summer 2012 |


Greek Prime Minister Antonis Samaras (right) listens to German Chancellor Angela Merkel before a meeting with young Greek businessmen in Athens in April 2014. [AP]

Late in the night of May 2012, after a long crisis summit by eurozone leaders, Angela Merkel walked her exhausted advisers to a quiet table at the bar of the Amigo hotel in Brussels. The aides were ready to go to bed, but the Chancellor, overflowing with her usual endurance in the wee hours, had them draw up a decision tree: a diagram retracing the consequences and reactions – domestic, European, financial, diplomatic – that could result. possible path it could take to deal with the Greek crisis.

Greece’s troubled politicians had just shocked Europe again. Early elections, called despite European reluctance, had seen Greek voters abandon established parties and turn to marginal movements of the far left and far right. After two years of austerity and economic deterioration, there was no longer a majority to support the bailout memorandum – in fact, no ruling majority. Repeated elections in June were seen as Greece’s last chance to avoid political paralysis, bank runs and exit from the euro. In Germany, sections of the political class – including Finance Minister Wolfgang Schaeuble – had called the Greek political class reckless and incapable of reforming the country. Some in Berlin have called Greece the “infected leg” of the euro, a gangrenous appendage that had to be amputated to save Europe’s body.

Merkel’s diagram shed light on the ugly ramifications of Grexit. The risk of devastating capital flight from other countries in the eurozone periphery was difficult to quantify. The same goes for the image and position of Germany in Europe after forcing the expulsion of a country from its monetary union. Merkel did not want to go down in history like the chancellor who partially defeated the great project of European unification initiated by her political paragon, Konrad Adenauer.

But financing a Greece that was unwilling or unable to bring its deficits under control and reorganize its economy was also unpleasant. This would lead to a rebellion among its center-right lawmakers and voters. This would expose Germany to financial blackmail from other euro countries that have mismanaged their economies – including Italy, whose staggering debts have always been Germans’ deepest fear of deeper engagement in in favor of the European fiscal union.

The late-night analysis reinvigorated Merkel’s belief in helping Greece stay in the euro: yes. Yes.

She would resist the “infected legs” lobby in Berlin. But she needed a partner in Athens who would swallow Greece the bitter economic medicine Merkel needed in return for the loans backed by Germany.

Last August, Greek leader Antonis Samaras visited Berlin, aware that he had a lot of work to do to convince Merkel that he was the right partner. His record, from anti-memorandum populism to opposition to limiting the scope of the Papademos government, did not inspire confidence, and he knew it. Before heading to the Chancellery, Samaras spent hours in his room at the Berlin Hilton practicing his pitch. His mea culpa for past politics and his promise to work “day and night” to achieve the goals of the memorandum persuaded Merkel to bet on him. She soon traveled to Athens to show her support. The Grexit choir in Berlin is silent.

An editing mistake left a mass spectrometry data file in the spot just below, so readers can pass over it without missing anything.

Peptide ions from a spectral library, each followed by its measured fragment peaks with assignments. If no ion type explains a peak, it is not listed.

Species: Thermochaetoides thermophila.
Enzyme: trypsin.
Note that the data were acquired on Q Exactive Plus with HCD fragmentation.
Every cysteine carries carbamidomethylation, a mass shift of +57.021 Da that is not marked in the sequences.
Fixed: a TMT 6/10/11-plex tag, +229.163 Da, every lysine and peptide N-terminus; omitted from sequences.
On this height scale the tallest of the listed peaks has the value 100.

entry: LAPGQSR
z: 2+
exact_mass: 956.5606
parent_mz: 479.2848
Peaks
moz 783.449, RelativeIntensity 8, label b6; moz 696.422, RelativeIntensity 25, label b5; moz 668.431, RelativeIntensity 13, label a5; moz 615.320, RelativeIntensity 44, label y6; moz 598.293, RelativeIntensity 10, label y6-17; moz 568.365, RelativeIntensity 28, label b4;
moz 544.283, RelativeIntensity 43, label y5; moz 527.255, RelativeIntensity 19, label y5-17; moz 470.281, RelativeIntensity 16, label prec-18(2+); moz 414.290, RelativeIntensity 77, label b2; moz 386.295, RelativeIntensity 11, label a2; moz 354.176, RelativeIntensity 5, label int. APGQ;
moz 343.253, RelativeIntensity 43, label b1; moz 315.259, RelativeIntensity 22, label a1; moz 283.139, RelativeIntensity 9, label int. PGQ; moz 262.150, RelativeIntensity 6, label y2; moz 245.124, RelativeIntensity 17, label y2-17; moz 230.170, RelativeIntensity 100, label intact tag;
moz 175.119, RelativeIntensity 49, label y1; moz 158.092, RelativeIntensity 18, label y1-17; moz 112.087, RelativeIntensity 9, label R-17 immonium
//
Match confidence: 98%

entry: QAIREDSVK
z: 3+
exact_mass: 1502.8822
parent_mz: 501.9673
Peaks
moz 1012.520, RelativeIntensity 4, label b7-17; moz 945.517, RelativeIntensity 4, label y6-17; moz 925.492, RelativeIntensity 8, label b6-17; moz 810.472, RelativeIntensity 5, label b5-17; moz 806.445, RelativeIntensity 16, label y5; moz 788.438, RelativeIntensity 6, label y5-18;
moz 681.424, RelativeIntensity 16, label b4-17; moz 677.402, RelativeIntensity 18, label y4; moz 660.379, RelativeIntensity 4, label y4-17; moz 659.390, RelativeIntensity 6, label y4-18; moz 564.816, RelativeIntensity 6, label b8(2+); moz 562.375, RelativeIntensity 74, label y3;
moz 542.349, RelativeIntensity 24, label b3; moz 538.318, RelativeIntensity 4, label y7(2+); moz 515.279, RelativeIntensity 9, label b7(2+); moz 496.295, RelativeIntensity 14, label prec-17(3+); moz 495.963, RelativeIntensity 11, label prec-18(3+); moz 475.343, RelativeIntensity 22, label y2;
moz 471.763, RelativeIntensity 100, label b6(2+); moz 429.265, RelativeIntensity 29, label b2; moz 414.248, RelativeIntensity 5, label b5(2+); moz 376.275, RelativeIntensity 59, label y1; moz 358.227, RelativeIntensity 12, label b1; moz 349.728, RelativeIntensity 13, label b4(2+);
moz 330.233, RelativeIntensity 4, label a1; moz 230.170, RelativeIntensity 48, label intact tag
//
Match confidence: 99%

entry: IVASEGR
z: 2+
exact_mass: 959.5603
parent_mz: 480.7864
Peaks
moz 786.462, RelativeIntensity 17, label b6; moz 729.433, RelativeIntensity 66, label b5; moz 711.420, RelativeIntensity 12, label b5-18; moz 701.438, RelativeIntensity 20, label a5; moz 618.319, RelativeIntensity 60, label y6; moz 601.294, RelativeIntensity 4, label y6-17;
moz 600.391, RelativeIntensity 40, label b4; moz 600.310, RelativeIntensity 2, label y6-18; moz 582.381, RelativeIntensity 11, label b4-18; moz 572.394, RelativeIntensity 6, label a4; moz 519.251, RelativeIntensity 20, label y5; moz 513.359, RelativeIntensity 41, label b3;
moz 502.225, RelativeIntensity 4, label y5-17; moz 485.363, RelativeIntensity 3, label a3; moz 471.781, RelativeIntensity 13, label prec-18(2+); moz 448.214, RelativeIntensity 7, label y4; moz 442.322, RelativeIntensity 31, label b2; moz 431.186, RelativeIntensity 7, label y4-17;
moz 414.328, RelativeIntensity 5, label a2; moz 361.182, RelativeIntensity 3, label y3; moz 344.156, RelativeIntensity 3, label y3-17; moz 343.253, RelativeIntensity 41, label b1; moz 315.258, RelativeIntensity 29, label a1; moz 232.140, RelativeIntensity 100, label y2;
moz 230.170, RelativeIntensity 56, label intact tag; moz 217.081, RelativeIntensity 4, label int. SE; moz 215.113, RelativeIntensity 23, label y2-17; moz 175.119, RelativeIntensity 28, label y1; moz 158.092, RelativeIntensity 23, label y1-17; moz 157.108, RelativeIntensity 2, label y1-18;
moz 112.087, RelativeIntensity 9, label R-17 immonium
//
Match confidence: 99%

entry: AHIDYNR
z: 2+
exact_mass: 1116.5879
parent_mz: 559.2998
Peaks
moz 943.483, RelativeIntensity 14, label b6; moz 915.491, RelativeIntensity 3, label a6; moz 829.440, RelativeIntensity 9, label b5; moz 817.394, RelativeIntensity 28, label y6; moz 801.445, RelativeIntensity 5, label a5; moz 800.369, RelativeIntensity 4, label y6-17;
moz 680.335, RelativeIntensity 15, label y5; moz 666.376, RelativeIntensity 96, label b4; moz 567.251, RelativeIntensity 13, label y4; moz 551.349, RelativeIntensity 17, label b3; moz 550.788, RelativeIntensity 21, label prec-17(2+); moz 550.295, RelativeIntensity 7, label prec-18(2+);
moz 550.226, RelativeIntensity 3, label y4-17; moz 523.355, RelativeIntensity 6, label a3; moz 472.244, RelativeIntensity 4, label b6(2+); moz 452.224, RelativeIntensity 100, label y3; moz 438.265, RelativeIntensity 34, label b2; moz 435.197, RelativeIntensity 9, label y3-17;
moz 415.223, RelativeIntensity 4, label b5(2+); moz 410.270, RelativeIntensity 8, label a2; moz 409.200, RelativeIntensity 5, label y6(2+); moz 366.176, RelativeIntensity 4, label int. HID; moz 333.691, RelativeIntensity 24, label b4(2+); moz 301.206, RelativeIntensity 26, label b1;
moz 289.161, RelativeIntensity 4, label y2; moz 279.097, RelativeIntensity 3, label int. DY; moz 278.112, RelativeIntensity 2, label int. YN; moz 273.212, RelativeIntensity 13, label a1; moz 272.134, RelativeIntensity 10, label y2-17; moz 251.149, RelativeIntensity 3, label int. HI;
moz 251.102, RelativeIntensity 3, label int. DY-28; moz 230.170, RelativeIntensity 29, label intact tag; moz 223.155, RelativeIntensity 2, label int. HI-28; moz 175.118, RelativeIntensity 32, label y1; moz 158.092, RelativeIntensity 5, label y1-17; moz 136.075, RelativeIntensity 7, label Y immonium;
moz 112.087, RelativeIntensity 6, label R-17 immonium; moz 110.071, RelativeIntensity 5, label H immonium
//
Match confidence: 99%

The summer of 2012 showed the strengths of Merkel’s leadership in Europe, and its limits. His cautious and thoughtful approach as well as his sense of patience and perspective enabled him to withstand many pressures and avoid many mistakes. But the weight it placed on reducing the political risks it faced in Germany had the effect of increasing political risks in the weaker countries on the periphery of the euro. Greece’s political dramas during the crisis largely stemmed from an impractical initial bailout that satisfied German constraints but expected too much, too soon from a debtor nation with a depressed economy, a struggling society and a weak state. The consequences nearly shattered Greek politics.

When the Samaras government ran out of energy in 2014, and once again traveled to Berlin to plead for an easier way to complete the memorandum, Merkel continued to demand full economic medicine, refusing to risk any more. of its national political capital to help it. Her red lines contributed to yet another earthquake in Greek politics, until Alexis Tsipras also learned about Merkel’s painful “yes, if” meaning.

On September 8 this year, at a public event in Düsseldorf, Nigerian author Chimamanda Ngozi Adichie asked Merkel when the burden of her long leadership in Europe had fallen most heavily on her shoulders.

Merkel’s response was immediate.

“It was the hardest in the euro crisis, when I was very tough, from a lot of people’s point of view, in the demands on Greece, so that Greece would also get help from our go. Because I was deeply convinced that otherwise we cannot have a common currency if we do not also share a certain basic economic structure. But it’s incredibly difficult, when you see you’re asking a lot of people. It affected citizens. It was in part, in the end, as good, perhaps, for the citizens of Greece. But in this situation, there was unemployment, or people had less money because taxes had to be raised, or they lost their jobs because it was said that public administration had to be reformed. And when you have colleagues who have to carry this out nationally, who have to undergo protests, then my image was portrayed, in various ways, like the evil woman – it was difficult. “

Marcus Walker is the Southern Europe bureau chief of the Wall Street Journal.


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